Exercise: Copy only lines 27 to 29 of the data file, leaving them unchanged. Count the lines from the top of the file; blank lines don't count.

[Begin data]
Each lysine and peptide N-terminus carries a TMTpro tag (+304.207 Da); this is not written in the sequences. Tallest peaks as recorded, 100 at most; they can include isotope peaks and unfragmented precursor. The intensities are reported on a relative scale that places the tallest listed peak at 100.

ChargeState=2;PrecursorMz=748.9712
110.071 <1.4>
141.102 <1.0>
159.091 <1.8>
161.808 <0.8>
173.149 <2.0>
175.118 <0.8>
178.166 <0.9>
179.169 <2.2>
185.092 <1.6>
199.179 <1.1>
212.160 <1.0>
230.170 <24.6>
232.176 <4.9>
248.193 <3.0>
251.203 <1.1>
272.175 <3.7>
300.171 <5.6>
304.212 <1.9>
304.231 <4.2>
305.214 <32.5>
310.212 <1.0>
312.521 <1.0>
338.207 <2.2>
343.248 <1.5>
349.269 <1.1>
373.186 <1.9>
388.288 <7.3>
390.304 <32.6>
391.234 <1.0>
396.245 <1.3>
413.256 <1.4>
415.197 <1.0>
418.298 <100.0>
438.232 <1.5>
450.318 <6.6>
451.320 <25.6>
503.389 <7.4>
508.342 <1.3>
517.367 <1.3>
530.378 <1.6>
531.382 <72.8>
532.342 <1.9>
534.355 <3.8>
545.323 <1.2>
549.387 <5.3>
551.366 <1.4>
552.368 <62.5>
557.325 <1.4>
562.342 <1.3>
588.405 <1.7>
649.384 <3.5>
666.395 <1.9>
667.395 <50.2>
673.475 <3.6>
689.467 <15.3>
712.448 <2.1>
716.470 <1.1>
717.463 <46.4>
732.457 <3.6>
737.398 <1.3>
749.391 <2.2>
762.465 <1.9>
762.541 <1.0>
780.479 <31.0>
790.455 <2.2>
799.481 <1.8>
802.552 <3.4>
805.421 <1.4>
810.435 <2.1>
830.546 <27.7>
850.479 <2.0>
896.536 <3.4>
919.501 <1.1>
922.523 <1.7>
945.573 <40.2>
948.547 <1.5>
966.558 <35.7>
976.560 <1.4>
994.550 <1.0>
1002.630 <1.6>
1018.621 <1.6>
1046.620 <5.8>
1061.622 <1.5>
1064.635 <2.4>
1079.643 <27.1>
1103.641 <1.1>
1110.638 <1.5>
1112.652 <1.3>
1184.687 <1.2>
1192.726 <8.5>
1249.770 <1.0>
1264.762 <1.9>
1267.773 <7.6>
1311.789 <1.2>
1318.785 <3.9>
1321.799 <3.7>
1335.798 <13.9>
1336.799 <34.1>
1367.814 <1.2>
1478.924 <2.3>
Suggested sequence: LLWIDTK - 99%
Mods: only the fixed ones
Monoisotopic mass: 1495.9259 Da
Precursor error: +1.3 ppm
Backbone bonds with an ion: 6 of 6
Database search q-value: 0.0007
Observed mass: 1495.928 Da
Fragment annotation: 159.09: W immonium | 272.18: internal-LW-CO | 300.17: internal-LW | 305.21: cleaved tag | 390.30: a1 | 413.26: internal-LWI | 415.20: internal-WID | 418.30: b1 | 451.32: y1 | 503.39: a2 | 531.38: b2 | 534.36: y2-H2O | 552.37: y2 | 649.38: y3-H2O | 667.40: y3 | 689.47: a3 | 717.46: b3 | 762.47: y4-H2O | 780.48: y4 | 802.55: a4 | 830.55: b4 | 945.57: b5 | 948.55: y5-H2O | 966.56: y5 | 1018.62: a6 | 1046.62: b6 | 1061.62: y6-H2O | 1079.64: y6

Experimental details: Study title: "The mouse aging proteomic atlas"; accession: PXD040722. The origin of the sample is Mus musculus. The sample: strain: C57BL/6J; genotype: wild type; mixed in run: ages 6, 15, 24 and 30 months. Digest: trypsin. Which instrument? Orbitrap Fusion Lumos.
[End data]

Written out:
349.269 <1.1>
373.186 <1.9>
388.288 <7.3>